Teaching active and passive voice with older students? Here are some lesson plans and conversation starters.
Understanding active and passive voice is a tool for reading, writing, and listening. Consider this sentence:
Something must be done about our economic issues.
Politicians and political candidates frequently use such language. What do students notice? (It’s not a great sentence. . . the pronouns don’t have clear antecedents, and it is vague.) But! The voice is passive.
By implementing passive voice, the speaker can shift away the responsibility. Who should do something?
Something must be done by politicians about our economic issues.
Politicians are probably not going to include that “by” prepositional phrase. They also aren’t going to use active voice:
Politicians should do something about our economic issues.
Part of being alert and savvy audiences, speakers, and writers is understanding verb voice. I typically introduce active and passive voice with such sample sentences to hook students. Then I take different approaches for teaching active and passive voice. Here are some routes.
An overall review and a few talking points
Older students probably understand verbs and after a quick reminder, you can focus on teaching active and passive voice. I introduce the definitions. We practice identification and cover reasons that people use passive voice. Sometimes, active and passive voice “clicks” for students. I can end the lesson after a few points or a presentation. We write a few sentences together or identify active and passive voice in their writing. Done!
Some lessons require more discussion and support. Talking through grammar and making the ideas part of a conversation is always my goal. We again practice passive voice:
Today, lessons will be taught. Elements of verbs will be discussed. Writing has been improved by looking at verb voice.
I speak in passive voice, and then I ask students to try it too. Doing so shows students that they can hear a difference. I also connect the idea to their lives. Who would use passive voice? The media, politicians, and advertisers. I want my students to outsmart those people!
I’ve found that many times, students admit to using passive voice to make their papers longer. (They maybe didn’t realize what they were doing exactly, but now they understand.) I try to turn that admittance into a learning opportunity that they already have experience with verb voice. After a few more conversations, students recognize verb voice.
I might wrap-up the review with color by grammar. Sometimes, teaching active and passive voice might take only a portion of a class period. Congratulations!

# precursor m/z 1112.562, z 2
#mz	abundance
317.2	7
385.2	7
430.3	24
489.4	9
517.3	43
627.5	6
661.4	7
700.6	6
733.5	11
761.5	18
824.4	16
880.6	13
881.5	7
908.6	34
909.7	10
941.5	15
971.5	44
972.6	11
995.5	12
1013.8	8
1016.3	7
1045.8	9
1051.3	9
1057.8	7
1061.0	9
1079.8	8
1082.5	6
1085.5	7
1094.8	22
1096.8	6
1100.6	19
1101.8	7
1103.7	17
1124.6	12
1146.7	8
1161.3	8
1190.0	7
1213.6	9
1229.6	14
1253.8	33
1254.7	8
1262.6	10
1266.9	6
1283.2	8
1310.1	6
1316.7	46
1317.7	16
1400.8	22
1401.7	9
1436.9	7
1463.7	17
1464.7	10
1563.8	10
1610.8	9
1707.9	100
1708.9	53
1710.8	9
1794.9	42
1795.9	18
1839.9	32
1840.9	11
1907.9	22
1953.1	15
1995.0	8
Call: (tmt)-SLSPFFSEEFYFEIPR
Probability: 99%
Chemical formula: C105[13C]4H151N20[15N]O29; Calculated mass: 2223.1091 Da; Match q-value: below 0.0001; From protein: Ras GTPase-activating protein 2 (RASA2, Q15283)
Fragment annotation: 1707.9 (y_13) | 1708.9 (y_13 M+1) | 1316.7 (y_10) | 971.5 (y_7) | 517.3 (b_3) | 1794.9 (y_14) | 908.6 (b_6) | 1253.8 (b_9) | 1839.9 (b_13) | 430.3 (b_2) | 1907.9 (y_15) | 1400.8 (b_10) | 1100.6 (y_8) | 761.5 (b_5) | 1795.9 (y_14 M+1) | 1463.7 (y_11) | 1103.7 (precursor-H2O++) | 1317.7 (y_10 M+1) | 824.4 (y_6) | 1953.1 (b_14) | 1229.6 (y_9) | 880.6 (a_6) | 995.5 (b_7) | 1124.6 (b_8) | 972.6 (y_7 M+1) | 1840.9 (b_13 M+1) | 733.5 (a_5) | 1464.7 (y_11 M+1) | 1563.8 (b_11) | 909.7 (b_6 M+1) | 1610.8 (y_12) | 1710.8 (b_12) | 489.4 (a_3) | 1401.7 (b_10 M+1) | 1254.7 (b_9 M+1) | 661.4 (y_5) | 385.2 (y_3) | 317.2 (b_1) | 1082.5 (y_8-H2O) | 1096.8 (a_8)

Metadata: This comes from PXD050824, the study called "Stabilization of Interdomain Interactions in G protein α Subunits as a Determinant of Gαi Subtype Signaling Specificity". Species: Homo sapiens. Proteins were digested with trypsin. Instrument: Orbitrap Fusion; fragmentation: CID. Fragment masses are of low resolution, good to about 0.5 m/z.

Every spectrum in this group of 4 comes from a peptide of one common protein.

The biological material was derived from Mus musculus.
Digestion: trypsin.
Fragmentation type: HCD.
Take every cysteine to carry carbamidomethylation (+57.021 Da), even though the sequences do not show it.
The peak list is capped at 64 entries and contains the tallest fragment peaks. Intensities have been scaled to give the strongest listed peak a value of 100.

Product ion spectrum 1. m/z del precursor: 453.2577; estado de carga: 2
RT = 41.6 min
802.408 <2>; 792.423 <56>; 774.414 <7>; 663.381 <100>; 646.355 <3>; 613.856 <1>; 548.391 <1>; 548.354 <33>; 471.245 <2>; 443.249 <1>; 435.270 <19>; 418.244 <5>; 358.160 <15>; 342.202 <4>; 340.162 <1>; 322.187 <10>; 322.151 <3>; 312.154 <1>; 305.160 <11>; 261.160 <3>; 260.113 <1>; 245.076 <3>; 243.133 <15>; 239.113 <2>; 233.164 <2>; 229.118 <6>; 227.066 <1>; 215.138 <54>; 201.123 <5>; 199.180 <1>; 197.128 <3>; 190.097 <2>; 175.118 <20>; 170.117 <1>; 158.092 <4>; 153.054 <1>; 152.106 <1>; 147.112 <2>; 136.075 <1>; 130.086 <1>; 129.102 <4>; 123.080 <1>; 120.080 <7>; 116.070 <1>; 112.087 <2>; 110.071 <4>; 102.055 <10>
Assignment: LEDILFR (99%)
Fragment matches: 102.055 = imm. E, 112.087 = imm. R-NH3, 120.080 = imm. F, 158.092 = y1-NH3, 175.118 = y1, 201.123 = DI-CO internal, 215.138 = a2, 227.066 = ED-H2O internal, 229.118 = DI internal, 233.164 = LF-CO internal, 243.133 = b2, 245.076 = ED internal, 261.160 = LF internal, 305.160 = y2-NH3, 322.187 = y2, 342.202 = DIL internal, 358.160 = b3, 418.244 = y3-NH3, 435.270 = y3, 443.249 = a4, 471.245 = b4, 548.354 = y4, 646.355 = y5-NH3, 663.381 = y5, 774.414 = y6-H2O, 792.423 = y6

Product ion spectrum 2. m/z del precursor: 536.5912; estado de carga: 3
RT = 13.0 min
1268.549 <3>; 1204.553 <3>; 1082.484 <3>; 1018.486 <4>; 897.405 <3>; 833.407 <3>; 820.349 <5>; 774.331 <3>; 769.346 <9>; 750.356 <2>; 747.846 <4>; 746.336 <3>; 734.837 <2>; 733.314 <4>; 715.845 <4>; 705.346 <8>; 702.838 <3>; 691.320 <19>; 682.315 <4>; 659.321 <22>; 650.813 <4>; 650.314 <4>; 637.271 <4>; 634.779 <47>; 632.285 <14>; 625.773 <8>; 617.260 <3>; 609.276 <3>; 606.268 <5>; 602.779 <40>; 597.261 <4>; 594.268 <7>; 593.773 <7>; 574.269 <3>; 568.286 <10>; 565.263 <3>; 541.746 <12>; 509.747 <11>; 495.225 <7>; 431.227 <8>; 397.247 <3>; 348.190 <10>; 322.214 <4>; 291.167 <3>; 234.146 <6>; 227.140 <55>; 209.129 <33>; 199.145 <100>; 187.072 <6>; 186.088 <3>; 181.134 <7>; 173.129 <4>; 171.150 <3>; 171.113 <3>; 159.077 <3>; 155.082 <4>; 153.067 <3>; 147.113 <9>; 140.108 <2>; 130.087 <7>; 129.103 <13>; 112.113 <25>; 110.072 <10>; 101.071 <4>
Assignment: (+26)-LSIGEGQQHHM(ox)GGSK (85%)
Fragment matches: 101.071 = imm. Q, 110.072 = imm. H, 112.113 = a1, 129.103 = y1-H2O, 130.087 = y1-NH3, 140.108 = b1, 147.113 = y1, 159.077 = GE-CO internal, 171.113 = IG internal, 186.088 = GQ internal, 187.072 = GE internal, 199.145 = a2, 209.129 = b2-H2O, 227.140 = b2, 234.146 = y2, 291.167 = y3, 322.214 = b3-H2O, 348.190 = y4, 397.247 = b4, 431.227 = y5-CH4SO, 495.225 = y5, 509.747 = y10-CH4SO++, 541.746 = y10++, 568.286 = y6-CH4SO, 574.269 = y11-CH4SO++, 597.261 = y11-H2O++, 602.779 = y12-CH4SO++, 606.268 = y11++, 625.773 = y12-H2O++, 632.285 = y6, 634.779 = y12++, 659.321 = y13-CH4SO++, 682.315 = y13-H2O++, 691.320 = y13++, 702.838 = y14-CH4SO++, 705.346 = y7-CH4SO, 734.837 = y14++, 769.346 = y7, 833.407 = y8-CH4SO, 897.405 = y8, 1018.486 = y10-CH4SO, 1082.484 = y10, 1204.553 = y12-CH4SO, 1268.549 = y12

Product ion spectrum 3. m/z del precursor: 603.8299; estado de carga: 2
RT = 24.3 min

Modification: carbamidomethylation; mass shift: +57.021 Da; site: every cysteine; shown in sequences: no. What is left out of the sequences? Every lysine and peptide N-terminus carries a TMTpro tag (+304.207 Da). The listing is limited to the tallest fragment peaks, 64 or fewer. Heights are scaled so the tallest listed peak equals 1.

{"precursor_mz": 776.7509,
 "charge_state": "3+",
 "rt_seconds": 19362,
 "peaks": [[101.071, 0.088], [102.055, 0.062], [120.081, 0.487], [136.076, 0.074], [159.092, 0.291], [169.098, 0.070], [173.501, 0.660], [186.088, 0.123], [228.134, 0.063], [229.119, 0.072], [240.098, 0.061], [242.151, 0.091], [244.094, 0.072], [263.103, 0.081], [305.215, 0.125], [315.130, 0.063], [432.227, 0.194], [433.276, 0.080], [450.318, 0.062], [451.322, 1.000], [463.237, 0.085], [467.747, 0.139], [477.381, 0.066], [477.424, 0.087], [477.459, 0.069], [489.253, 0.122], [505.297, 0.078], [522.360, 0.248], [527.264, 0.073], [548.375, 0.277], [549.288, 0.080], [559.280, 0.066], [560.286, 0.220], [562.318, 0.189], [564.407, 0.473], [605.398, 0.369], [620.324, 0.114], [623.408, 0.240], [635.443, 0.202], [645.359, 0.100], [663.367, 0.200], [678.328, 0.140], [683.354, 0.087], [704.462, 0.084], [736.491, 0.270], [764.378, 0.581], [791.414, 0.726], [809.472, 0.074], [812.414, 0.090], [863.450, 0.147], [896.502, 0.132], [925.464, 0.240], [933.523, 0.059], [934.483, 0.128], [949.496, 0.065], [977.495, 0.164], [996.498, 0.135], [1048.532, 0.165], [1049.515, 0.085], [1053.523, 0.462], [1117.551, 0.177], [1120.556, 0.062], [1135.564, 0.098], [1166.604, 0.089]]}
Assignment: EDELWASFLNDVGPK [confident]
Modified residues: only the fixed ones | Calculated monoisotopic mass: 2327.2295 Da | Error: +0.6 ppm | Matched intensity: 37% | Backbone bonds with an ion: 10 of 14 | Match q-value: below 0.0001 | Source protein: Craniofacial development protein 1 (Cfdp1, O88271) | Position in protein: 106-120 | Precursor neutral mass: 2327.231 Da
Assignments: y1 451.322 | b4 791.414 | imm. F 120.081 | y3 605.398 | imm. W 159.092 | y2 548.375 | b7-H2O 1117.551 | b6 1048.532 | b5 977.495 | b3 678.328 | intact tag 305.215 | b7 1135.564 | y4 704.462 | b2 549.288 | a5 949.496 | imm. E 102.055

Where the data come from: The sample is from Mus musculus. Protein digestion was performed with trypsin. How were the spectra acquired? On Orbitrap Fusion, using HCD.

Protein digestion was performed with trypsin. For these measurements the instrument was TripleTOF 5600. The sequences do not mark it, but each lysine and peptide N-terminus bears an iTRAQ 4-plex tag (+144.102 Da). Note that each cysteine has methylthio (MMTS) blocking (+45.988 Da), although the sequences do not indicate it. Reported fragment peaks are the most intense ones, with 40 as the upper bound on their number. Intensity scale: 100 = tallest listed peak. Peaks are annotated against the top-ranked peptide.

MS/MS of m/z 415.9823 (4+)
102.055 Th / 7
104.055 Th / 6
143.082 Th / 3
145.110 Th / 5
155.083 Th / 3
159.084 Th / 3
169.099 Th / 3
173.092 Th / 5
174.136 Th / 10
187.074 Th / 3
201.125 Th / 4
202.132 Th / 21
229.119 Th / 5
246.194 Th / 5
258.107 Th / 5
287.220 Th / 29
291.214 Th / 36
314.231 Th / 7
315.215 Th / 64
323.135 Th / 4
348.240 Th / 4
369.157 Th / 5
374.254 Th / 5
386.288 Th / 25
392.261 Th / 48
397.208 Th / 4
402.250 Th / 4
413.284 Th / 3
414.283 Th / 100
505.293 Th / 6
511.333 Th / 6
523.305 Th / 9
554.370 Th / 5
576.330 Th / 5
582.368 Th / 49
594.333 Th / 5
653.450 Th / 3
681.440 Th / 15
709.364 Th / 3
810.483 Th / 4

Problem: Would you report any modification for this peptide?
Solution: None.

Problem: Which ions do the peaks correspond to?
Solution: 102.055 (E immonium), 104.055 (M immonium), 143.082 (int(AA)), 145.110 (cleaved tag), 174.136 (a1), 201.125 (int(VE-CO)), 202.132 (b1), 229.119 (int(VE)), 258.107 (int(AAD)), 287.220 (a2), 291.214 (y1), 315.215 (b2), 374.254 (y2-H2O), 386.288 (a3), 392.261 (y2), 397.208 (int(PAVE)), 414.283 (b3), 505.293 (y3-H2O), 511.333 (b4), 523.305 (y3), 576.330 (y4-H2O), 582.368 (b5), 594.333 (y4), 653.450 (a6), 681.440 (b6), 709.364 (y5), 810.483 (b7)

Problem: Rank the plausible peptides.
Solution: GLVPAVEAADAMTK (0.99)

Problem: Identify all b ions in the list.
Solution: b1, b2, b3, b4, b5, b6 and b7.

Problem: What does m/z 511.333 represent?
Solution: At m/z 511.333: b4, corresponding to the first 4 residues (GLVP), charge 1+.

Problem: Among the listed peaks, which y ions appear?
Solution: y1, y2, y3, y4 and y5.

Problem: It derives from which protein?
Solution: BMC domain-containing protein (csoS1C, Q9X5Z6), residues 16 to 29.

If those talking points and quick lessons satisfy your students, you might have accomplished your standards. If not, you might need more structure for teaching active and passive voice.
Zombies with passive voice
Memes and Facebook threads exist about adding “by zombies” to test for passive voice. See:
The homework was done by zombies.
The meals were prepared by zombies.
Dependent upon students’ ages and the class temperament, I will complete zombie-themed activities with them. Students not interested in language do enjoy playing with language if they can discuss zombies. (I personally enjoy language studies in most capacities, with or without zombies.) As a teacher, I take advantage of the interest in zombies for reluctant learners.
I start with a video animated with zombies. Students can actually see the action while studying voice, and this video supports visual learners. I provide a note sheet so students have the concepts when they review with task cards.
Since students like zombies, we write a story about zombies. Of course in the story, we practice active and passive voice.
Older students might not like zombies, and other classes may appreciate a no-frills approach to learning. A grammar sort connects ideas for students. After students sort the active and passive pieces, help them draw conclusions. I typically glue the sorted pieces to a poster board and write traits underneath. For example, I would have two columns (active and passive) with all the pieces in the appropriate places. Then we would draw conclusions about the different voices.
Active voice: the subject is “doing” the verb
Passive voice: “to be” verb, the subject is acted upon, “by” prepositional phrase with an object that could be the subject
The grammar sort easily becomes an anchor chart. If you want to use a sort as part of station work, you can add writing prompts, a color by grammar, and worksheets to part of the rotations. Of course, teaching active and passive voice requires flexibility, and a willingness to be flexible in explanations and approaches for students.
Pointing out active and passive voice naturally in class will happen the longer you teach verb voice. Emphasize that students will hear and see passive voice once they understand it. Sometimes, passive voice is used will malintent. With a few well-placed lessons, your students will be using and finding active and passive voice with purpose.